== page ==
Musk's Neuralink Is Ready for a Human Trial

Qualifying quadriplegics to take part in 6-year study of brain-computer interface
By Arden Dier,  Newser Staff
Posted Sep 20, 2023 12:04 PM CDT

A few months after receiving FDA approval to launch human trials, Neuralink is looking for people willing to let an experimental robot stick an equally experimental device into their brain. Elon Musk's brain-implant startup is seeking people over the age of 22 with quadriplegia due to vertical spinal cord injury or ALS who have a "consistent and reliable caregiver" to join a six-year trial dubbed "the PRIME Study." It's an acronym that "makes no sense" as it "apparently stands for Precise Robotically Implanted Brain-Computer Interface," the Verge reports. "The initial goal of our [brain-computer interface] is to grant people the ability to control a computer cursor or keyboard using their thoughts alone," aiding communication, Neuralink said in a Tuesday blog post, per CNBC.

The study will test the brain implant device, the robot that surgically implants the device, and a user app whose software turns brain signals into computer actions. Though Neuralink's implants have only been tested in animals, similar devices have already been inserted into human brains and been shown to help ALS patients communicate through a computer. A video published last month also shows researchers translating brain signals from a paralyzed stroke survivor into text, speech, and facial expressions. Neuralink's "cosmetically invisible" wireless device will be implanted into "a region of the brain that controls movement intention" and "is intended to record and transmit brain signals wirelessly to an app that decodes movement intention," the company said.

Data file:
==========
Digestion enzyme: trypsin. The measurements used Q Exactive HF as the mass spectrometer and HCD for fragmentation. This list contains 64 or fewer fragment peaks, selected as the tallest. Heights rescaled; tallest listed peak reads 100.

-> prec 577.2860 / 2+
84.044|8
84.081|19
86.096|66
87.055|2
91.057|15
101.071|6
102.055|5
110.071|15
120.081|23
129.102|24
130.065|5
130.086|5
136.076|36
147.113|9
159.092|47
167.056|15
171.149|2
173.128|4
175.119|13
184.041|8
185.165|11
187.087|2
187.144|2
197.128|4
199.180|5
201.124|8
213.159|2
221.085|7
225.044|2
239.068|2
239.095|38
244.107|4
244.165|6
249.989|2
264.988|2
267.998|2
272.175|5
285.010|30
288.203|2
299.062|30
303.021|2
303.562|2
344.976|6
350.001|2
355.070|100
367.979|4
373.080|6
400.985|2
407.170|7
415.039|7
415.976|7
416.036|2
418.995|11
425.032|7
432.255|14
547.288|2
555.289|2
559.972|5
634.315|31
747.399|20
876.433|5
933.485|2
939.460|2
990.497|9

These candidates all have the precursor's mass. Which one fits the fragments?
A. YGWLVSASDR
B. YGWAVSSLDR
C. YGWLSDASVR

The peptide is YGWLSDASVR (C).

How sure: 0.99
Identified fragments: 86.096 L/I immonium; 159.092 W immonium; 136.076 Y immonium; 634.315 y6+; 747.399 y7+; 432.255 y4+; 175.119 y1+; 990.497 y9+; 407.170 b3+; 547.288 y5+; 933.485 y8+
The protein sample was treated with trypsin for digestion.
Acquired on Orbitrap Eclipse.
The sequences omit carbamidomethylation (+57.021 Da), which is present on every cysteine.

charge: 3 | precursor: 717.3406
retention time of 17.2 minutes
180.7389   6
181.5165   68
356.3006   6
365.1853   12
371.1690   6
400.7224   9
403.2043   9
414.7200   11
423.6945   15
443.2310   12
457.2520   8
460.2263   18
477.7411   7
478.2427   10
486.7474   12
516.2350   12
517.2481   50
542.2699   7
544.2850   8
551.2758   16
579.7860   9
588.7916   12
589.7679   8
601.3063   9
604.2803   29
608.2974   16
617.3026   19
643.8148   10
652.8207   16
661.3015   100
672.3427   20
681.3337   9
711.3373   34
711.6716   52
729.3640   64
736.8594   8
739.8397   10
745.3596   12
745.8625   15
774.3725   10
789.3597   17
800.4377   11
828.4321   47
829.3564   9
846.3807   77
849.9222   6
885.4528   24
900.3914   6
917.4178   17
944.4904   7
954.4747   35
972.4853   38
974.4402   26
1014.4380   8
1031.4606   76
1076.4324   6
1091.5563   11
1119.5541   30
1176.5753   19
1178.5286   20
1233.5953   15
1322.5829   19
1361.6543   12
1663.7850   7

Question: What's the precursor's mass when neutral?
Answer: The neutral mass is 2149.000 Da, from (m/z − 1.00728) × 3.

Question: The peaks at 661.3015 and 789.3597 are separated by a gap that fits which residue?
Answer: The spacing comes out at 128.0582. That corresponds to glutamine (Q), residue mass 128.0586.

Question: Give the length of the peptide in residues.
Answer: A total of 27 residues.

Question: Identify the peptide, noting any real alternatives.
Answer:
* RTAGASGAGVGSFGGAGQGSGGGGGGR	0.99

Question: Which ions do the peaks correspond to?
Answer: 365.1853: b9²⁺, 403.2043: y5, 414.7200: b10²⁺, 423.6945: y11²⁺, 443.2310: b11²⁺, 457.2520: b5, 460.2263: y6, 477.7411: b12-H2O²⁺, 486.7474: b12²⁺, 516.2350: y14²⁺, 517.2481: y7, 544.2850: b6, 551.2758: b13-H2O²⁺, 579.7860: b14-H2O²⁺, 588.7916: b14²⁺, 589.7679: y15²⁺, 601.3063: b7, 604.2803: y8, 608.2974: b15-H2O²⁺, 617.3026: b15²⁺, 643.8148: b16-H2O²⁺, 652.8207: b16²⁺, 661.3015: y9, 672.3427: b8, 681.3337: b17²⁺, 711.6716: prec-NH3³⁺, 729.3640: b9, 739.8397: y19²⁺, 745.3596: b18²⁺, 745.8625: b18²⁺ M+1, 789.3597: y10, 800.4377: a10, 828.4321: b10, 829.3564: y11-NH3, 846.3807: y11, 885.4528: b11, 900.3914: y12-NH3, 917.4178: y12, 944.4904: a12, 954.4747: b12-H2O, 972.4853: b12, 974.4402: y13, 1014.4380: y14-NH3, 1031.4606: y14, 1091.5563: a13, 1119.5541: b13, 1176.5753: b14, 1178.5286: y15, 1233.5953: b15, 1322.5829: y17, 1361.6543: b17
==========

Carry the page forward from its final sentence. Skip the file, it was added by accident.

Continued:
The launch of human trials "represents an important step in our mission to create a generalized brain interface to restore autonomy to those with unmet medical needs," Neuralink added. Participants will initially meet with researchers nine times over 18 months before taking part in brain-computer interface research sessions; more visits with researchers will follow. Neuralink won't pay participants but will cover "study-related costs," such as travel expenses, though, it's not clear when or where participants would need to travel—the location of Neuralink's first hospital site has not been disclosed—or even how many participants are needed. Those interested can sign up here. The Guardian notes that even if the trial is successful, approval for patients in the general population could be decades off. (More Neuralink stories.)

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